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The Pamphlet Collection of Sir Robert Stout: Volume 45

Wellington to Napier

Wellington to Napier.

"Leaving Wellington harbour, the tourist finds himself going to the eastward, past Pencarrow Head, and Taourakira Cape, and across the wide and deep Palliser Bay. Cape Palliser is its eastern extremity. The bay is a dangerous place to sailing vessels caught, when in its jaws, by heavy south-east weather. From point to point it is 19 miles wide. The land at the back of the bay is high, rugged, and uninviting in appearance, clothed as it is, with russet brown, faded green herbage. Still it bears a good name for sheep-feeding, and from Wellington right round to Napier, is sub-divided into runs, carrying thousands of sheep.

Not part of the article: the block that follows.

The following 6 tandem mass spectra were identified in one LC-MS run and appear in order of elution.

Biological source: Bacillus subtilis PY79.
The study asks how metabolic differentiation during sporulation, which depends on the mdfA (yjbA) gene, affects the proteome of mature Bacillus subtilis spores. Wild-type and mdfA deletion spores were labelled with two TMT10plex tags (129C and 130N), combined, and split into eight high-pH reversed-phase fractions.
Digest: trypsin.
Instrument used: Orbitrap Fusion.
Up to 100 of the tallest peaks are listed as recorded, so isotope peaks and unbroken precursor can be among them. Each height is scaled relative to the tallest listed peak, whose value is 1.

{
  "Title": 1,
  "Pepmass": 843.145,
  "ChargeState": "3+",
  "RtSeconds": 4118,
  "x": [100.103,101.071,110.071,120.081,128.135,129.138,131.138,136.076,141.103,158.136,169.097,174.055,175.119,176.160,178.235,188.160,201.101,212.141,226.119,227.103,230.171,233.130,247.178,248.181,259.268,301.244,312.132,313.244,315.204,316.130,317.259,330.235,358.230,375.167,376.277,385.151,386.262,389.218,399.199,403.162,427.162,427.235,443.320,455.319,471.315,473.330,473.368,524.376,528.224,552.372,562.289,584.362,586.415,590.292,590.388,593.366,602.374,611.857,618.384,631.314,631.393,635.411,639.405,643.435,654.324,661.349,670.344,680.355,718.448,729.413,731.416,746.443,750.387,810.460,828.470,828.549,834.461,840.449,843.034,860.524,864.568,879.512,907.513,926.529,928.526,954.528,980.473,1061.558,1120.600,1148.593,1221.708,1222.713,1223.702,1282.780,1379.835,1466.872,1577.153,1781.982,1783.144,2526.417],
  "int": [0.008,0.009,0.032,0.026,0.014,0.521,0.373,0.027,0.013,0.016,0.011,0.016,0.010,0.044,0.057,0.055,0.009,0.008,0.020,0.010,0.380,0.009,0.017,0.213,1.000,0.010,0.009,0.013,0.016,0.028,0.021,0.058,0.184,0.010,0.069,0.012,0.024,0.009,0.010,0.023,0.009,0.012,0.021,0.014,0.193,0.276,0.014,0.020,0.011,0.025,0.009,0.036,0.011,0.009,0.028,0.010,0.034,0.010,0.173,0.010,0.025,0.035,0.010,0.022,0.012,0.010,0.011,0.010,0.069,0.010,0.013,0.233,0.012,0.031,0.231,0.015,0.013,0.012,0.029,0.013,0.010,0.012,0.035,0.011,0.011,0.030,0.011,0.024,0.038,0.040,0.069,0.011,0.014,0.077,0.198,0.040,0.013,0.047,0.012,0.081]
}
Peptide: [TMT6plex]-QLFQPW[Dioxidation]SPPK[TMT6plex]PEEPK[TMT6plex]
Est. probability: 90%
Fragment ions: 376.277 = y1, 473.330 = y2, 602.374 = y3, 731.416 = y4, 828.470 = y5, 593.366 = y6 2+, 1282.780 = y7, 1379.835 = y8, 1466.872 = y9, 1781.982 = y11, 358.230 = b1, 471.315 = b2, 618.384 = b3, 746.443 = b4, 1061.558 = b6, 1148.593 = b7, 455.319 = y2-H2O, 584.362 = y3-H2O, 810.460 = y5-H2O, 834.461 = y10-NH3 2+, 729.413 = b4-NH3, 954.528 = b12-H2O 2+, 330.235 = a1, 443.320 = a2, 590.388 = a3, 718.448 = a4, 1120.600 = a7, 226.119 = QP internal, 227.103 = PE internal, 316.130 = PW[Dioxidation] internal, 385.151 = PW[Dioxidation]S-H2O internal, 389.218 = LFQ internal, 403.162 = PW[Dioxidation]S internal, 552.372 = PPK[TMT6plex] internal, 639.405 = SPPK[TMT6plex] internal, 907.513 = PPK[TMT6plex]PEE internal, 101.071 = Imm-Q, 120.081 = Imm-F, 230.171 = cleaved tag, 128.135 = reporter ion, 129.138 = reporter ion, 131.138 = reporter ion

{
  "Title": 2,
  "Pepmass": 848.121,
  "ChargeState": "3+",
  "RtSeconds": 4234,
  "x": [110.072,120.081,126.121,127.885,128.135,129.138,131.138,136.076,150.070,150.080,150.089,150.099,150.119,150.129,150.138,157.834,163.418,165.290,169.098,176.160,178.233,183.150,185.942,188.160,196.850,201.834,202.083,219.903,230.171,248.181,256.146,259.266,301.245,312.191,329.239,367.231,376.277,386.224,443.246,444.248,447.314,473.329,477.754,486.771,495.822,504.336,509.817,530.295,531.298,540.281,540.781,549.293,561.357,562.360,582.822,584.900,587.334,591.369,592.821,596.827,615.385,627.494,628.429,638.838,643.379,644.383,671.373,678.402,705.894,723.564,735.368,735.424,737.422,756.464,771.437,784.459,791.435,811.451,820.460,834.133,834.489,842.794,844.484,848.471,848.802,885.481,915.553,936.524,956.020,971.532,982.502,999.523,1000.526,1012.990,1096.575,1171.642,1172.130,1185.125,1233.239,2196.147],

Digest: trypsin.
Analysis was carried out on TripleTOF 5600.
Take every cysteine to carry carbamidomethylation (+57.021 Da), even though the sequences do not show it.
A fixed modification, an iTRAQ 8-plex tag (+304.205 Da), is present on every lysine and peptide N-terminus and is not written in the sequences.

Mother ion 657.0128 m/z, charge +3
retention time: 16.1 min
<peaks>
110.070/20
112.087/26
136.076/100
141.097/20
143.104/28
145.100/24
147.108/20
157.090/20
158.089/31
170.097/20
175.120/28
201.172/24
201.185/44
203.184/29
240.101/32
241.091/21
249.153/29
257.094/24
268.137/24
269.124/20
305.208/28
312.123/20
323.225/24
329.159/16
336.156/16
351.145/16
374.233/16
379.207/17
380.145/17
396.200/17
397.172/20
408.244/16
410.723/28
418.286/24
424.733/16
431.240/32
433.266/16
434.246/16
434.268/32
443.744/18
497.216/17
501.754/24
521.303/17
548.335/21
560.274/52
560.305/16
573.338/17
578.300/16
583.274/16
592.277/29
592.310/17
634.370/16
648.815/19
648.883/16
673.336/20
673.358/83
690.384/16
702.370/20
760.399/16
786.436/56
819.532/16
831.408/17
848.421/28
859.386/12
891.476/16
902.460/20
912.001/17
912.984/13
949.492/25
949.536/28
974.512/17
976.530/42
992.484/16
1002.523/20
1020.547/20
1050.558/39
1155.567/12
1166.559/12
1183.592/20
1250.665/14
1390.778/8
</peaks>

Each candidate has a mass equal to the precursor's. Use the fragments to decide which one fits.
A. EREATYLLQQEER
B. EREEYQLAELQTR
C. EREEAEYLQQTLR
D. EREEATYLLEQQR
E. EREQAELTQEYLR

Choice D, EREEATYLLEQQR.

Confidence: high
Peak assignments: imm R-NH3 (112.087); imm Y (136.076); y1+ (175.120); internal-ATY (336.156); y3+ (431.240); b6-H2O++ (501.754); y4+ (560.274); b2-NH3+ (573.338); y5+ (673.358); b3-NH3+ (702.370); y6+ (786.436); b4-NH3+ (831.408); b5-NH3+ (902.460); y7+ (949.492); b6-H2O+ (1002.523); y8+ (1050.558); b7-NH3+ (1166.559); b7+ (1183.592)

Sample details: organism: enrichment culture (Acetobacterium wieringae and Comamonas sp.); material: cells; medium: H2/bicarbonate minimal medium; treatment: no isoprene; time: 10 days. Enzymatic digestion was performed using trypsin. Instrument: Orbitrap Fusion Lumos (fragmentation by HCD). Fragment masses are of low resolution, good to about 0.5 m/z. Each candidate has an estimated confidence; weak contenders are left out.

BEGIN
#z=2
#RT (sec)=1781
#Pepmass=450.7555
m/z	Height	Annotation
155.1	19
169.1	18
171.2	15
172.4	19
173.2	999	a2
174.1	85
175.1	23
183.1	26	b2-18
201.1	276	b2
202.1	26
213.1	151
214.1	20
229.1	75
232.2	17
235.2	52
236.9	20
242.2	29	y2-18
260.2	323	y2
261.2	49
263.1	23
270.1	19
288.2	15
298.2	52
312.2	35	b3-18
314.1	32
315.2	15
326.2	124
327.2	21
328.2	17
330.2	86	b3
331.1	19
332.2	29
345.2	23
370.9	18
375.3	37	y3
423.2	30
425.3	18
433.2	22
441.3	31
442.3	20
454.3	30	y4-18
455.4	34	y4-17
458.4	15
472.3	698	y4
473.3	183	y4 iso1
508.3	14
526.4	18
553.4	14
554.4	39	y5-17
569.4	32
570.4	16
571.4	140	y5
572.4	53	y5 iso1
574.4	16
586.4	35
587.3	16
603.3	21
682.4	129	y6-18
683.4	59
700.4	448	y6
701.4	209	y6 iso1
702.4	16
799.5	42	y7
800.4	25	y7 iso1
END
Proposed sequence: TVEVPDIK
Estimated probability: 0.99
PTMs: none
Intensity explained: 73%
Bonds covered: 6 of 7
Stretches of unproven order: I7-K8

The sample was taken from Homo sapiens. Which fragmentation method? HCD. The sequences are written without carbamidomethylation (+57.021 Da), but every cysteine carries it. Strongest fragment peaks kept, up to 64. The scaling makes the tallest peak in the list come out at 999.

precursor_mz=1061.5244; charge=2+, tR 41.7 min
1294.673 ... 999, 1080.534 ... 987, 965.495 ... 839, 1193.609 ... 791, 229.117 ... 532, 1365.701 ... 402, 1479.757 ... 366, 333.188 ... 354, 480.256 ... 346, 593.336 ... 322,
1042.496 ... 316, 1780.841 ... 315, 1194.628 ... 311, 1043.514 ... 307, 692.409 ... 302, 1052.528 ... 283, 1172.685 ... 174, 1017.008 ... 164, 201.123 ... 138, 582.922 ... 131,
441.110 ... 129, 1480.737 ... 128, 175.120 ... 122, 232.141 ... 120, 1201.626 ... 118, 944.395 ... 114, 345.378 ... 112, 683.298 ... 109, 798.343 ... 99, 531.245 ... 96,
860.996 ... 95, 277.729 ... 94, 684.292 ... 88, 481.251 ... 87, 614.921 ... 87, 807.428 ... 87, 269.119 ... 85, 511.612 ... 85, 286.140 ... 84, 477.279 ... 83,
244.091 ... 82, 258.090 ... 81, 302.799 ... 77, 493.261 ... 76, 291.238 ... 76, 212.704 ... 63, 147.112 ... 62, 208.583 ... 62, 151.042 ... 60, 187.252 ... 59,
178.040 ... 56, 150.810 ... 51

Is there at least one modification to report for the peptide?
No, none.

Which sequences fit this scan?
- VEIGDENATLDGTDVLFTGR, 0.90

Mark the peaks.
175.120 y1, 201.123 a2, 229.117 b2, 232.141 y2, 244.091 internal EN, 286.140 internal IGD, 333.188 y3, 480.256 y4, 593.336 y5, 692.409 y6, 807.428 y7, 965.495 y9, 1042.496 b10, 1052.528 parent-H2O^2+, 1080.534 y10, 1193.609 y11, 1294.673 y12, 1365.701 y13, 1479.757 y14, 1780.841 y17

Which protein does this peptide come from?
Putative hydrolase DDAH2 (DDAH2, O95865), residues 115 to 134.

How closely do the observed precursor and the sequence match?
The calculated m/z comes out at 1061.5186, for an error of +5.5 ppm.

"Cape Palliser passed, the steamer heads to the northward along the coast, skirting the latter if the weather is fine. The first feature of interest met with is the Kahau Rocks, grouped in the form of a small island, and situated two miles from the mainland and 29 from Cape Palliser. The steamer gives them a wide berth, for there is foul ground far outside them. 10 miles north of them is Flat Point, two miles off which are dangerous submerged rocks. Thirty miles beyond this is Castle Point, so named from the formation of the hill above it. There is a small harbour page 62 there occasionally used by coasting craft. Twenty-two miles from Castle Point is Cape Turnagain, rendered notable by its association with the far-famed circumnavigator, Captain Cook, who was more than once turned back by heavy weather whilst attempting to pass it—and so bestowed upon it the name it bears.